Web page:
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A family trust can be a very useful tool for income tax planning purposes. A trust can allow income to be split with between the various beneficiaries, thereby utilizing the lower tax brackets of the beneficiaries. It also allows for the multiplication of the capital gains exemption. However, when using a family trust, care must be taken to ensure that the trust is not subject to reversionary trust rules in subsection 75(2) of the Income Tax Act.
In order to ensure that a trust is not subject to the reversionary trust rules, careful consideration must be given to the settlement of the trust and the types of transactions that take place with the trust. It is generally understood that when settling a trust, the settlor can not be a beneficiary of the trust, nor should the settlor have any discretion or influence on how the trust property is to be distributed.
Even if the trust has been settled properly and the settlor has no discretion or influence on how the trust property is distributed, it is possible for the trust to become a reversionary trust. One such way would be to have a beneficiary sell an asset to the trust. Even if the transaction takes place at fair market value, the trust would be considered a reversionary trust, as the property could revert back to the person from whom it was received. Another potential way that a trust can become a reversionary trust is through beneficiary making a contribution to the trust. If the beneficiary is deemed to be a settlor of the trust as a result of the contribution, the trust would be subject to the reversionary trust rules.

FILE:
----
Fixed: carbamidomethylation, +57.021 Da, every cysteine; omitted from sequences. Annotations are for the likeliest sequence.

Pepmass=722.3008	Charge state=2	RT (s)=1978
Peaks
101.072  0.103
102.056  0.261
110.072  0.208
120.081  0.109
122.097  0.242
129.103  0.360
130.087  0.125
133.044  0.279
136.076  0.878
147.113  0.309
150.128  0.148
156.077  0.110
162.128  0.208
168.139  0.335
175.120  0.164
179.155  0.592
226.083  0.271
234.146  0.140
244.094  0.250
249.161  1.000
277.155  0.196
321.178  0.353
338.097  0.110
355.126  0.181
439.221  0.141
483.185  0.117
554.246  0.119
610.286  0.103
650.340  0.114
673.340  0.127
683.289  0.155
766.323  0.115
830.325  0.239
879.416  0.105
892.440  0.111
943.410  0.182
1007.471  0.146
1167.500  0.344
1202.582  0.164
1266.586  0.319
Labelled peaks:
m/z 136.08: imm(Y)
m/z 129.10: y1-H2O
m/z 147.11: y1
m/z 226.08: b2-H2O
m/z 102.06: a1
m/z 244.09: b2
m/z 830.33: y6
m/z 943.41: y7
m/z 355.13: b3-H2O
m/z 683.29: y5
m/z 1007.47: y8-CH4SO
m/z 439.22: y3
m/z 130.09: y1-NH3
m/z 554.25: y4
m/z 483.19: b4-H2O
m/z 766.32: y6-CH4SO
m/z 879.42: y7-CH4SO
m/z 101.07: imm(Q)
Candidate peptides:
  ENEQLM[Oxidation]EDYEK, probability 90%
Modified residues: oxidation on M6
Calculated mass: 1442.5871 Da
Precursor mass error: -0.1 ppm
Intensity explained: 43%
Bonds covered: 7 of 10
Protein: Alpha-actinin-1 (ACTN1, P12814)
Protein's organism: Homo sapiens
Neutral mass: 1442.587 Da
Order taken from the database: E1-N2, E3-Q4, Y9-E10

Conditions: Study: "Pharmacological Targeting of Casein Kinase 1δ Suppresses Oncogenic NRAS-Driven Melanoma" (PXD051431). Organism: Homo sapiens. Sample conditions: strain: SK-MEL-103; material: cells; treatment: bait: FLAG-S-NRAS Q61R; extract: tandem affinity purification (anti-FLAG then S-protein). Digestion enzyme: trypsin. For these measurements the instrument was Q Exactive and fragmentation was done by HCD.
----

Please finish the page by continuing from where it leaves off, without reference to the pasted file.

If a trust is subject to the reversionary trust rules in subsection 75(2), it can result in significant adverse income tax consequences. Any income earned from the trust property may be taxed in the hands of the person who transferred the property to the trust, thereby eliminating the benefits which come from income splitting. In addition, and more significantly, the trust may lose its ability to distribute trust property to a beneficiary at its adjusted cost base. This may result in a disposition at fair market value of the property that is distributed to the beneficiary.
As the trust assets increase in value, this can result in a tax liability to the trust, when the property is simply distributed to a beneficiary.
It is very important that trustees be informed of the types of transactions they can enter into for tax purposes to ensure that the trust does not become a reversionary trust.
If you have any questions about family trusts or would like more information about reversionary trust rules, please contact you local MNP Tax specialist.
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